It has been proven time and time again that people are more inclined to take action for people and places when they have a sense of love and connection to the person/place. Positivity can change the world if we just allow more of it into our lives. So despite all the politics and strife in our teaching world (or maybe because of?), we need to laugh more! Let’s show our students that we don’t let people suck our fun circuits dry and remember Ana Grace and all the children who have had tragedy in their lives. Let’s teach with courage, faith and love and let’s be the positive change in our schools and communities!


Guest Post: Parent~Teacher~Student

I’m so excited to introduce our very first guest blogger here on Tale of Two Teachers: Paul Abra, from Island Parent Magazine. Paul was a teacher and administrator before becoming publisher of Island Parent Magazine. (He also happens to be Meaghan’s dad!) His post is to share his experience about the parent role with school from his perspective as both a parent and an educator. This is a hot topic as we are kicking off the new school year and both kids and parents are adjusting to the new routines of a different class and teacher. Everyone has their roles in a child’s education but when it comes to a parent’s presence at school, how much is too much? Here’s what he has to say:

Parents need to let go sometimes and especially in schools. Too often, parents want to know everything that’s going on in their child’s day. In the words of parent educator, Barbara Colorosa, these are the helicopter parents, hovering over their child’s every minute and every move. Does this actually teach the child anything about independence and growing up as a self reliant individual? With Mom and Dad controlling every move including trying to choose the teacher and friends, the child is stifled and not prepared for the real world of life.

Schools are sometimes the first instance where children have an opportunity to experience some independence and growth. As parents, our job is to help our children become more independent and self-sufficient, our job is to start to let go. We still need to have rules and boundaries in place but we also need to let our children have space to grow and develop as individuals. Parents need to place trust in teachers, coaches and other adults, to provide their children with mentors and role models beyond the parent.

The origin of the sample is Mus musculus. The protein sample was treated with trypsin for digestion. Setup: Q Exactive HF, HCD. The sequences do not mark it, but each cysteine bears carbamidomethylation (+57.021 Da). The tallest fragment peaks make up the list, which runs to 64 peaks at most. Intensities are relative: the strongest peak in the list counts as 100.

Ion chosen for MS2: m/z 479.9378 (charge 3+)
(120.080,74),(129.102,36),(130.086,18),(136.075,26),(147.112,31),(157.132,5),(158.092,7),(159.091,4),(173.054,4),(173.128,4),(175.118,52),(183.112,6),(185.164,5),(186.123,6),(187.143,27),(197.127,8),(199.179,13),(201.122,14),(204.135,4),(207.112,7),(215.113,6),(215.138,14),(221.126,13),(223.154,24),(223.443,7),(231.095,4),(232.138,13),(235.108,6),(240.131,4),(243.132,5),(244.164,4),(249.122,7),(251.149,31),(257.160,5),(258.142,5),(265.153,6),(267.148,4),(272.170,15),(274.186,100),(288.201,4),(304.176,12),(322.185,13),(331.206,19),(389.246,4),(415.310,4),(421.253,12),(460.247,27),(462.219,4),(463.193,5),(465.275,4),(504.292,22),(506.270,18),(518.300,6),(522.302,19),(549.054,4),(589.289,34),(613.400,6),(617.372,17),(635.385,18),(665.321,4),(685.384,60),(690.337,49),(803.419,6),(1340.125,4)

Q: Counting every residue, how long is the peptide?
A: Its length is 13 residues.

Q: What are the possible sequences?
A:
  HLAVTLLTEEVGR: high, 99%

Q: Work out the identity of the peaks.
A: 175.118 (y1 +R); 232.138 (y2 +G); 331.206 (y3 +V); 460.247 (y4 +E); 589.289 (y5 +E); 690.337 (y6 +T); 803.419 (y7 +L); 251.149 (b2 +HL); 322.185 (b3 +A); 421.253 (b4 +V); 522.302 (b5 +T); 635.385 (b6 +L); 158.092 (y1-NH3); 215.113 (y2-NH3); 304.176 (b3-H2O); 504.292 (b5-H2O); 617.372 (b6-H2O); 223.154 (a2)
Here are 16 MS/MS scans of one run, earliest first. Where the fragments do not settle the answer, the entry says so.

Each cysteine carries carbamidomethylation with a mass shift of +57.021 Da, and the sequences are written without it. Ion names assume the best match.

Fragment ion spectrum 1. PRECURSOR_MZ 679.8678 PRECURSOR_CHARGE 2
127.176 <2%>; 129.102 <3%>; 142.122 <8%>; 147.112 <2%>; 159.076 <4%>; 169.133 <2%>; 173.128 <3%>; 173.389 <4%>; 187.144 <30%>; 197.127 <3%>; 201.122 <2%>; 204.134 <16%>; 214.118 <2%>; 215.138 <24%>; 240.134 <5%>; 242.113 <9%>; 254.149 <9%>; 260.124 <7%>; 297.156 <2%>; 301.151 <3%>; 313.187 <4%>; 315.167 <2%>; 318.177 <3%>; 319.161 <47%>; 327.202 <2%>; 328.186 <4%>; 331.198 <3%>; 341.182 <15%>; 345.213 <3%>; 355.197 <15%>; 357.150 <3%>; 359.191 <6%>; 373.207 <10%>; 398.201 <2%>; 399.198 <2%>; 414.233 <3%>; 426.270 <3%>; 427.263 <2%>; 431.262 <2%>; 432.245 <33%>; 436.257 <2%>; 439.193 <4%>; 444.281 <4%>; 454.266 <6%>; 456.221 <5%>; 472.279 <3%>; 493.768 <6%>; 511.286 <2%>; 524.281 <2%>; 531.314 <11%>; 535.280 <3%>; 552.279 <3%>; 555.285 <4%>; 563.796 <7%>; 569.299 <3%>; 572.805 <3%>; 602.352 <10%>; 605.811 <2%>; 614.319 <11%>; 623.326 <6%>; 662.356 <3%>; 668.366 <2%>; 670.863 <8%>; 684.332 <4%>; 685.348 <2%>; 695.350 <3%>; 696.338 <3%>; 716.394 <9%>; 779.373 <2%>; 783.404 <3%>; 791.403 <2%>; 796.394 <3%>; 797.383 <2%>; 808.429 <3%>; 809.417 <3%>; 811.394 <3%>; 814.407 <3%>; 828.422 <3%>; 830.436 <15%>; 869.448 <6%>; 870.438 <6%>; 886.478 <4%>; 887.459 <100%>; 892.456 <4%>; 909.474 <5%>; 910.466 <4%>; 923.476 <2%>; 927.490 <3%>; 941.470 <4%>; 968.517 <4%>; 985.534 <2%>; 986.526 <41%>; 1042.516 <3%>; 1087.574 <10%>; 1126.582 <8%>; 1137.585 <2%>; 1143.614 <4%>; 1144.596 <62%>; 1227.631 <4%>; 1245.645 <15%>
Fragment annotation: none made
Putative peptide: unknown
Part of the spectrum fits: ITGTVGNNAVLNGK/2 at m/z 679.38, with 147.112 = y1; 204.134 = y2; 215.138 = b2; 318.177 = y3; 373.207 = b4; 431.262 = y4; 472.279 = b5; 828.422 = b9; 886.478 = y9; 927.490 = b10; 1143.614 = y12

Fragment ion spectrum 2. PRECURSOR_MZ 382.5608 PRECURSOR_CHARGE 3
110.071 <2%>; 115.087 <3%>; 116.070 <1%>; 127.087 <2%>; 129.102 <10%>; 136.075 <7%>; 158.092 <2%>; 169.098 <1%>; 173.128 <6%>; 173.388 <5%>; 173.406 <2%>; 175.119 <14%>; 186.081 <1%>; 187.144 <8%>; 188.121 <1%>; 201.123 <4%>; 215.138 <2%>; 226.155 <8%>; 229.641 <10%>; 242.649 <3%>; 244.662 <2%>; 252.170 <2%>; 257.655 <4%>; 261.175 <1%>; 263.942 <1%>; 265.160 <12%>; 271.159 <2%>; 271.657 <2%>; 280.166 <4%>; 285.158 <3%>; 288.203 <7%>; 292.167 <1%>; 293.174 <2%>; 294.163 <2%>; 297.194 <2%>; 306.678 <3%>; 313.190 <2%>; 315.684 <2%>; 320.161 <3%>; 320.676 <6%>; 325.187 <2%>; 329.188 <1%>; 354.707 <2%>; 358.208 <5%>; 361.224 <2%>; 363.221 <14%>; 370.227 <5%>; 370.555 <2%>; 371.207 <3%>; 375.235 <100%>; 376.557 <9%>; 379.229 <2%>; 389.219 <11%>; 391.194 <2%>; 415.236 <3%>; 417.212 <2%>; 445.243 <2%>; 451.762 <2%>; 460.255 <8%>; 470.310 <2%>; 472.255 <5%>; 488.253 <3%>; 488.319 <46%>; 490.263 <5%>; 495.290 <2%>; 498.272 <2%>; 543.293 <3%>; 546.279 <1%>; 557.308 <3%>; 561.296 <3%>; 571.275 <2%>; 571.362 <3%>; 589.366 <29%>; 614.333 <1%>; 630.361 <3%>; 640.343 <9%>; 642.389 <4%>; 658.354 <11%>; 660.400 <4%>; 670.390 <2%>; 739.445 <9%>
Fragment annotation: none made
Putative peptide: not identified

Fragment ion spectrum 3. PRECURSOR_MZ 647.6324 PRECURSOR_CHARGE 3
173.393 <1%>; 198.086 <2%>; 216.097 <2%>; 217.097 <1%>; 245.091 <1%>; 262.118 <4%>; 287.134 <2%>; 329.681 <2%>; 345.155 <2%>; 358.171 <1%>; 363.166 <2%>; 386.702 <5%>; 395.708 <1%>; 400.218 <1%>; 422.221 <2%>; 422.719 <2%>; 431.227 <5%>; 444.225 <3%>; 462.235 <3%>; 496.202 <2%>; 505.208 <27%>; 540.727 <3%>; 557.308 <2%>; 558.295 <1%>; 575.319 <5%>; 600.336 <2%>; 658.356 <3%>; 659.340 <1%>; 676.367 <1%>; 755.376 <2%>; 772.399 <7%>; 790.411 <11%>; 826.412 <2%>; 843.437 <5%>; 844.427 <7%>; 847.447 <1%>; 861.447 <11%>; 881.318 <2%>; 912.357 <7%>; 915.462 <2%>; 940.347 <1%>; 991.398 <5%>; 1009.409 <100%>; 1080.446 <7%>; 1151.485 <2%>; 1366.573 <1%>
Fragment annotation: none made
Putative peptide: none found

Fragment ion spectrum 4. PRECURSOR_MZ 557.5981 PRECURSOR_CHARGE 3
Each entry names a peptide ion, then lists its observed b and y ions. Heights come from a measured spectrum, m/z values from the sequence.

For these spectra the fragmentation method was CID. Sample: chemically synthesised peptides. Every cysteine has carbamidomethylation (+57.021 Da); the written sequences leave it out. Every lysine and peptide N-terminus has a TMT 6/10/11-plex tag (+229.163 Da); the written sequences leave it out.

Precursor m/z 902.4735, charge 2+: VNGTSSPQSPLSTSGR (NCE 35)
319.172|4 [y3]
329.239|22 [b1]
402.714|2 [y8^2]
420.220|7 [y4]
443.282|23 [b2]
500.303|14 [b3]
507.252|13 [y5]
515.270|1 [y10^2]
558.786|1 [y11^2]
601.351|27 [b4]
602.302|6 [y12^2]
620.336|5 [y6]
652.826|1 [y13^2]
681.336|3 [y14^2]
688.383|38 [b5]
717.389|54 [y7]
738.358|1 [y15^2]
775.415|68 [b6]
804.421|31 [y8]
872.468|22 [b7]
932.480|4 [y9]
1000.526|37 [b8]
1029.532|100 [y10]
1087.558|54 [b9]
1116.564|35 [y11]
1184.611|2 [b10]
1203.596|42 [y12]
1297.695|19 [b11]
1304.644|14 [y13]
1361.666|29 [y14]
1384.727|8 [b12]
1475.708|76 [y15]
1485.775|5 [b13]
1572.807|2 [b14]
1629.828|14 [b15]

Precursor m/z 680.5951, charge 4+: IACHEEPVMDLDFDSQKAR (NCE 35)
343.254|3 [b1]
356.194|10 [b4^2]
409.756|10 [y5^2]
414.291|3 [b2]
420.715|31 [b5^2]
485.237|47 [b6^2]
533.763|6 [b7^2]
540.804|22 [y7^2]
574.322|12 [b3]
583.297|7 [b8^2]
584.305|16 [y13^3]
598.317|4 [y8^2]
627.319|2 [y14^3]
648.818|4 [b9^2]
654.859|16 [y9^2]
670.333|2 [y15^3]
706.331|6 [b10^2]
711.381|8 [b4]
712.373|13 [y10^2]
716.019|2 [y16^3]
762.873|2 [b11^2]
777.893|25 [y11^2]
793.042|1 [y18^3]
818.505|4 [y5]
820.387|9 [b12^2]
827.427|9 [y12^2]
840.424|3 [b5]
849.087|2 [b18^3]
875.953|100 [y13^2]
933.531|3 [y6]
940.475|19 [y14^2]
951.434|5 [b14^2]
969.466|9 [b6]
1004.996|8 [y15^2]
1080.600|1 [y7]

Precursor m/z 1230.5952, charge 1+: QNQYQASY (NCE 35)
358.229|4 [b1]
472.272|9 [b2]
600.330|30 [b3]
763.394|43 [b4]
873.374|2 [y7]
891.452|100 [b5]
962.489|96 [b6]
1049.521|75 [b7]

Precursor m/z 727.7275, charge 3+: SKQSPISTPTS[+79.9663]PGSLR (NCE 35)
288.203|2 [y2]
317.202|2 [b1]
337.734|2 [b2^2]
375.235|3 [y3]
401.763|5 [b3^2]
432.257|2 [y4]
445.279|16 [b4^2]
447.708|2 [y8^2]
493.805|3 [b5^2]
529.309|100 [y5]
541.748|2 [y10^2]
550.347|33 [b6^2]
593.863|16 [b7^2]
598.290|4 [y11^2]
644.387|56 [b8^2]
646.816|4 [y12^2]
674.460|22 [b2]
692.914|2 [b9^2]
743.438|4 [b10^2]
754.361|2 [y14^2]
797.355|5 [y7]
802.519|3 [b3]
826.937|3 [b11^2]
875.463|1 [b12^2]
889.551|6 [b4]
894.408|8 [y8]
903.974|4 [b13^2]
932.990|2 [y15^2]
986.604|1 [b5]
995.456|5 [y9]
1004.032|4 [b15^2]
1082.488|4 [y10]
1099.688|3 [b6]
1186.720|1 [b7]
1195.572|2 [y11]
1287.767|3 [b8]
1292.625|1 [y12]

Source: Unearthed Comics

We want to hear from parents and teachers:

What are your thoughts on this topic?

Teachers – How much parent involvement is wanted in your classroom?

Parents – What are some ways you have found to help yourself let go and let other adults take on important roles in your child’s life?


You Know You’re a Substitute Teacher When…

After a quick poll of friends and coworkers we compiled this list – all of these have been done/thought by one of us. You know you’re a substitute teacher when…

1. You hope to be woken up well before your alarm goes off

2. You are out for a romantic dinner date with your phone sitting right beside you just in case

3. You answer a telemarketer call 8 km into your run because it might have been a day of work

4. You choose the aisle seat at the movie theatre in case you need to run out to answer your phone

5. You find your teacher business cards in every pocket of every bag you own

6. You don’t know if the tall male walking into your class is a student or the assistant

7. You crawl back into bed fully dressed in work clothes because you haven’t got a call yet but haven’t quite given up hope

8. You have to park next to a car full of students because the staff lot is full

9. You are eating your lunch in your car while desperately trying to get to your afternoon school before the bell

10. You regularly field questions like “How old are you?” and “Can I have your snap chat name?”

11. You know within the first 5 minutes the names of the students you will have to talk to multiple times before recess

12. You get really good at your one go to lesson


My pop out hand art (from Pinterest)… I can probably make one of these with my eyes closed by now!

13. You love when you can turn your phone off at night because you already have work the next day.

14. You get excited when you answer your phone and it’s an automated voice on the line

15. September is super stressful even though you don’t have anything to do

16. You seem to either have too much work or not enough

17. Your clothes come from the same stores as your students’ clothes

18. You become a master of every subject (or you can at least fake it!)

19. You recognize at least one student no matter where you go in public

20. You stress about how you shouldn’t be stressing right now

What would you add to our list? Comment and we will add to our list!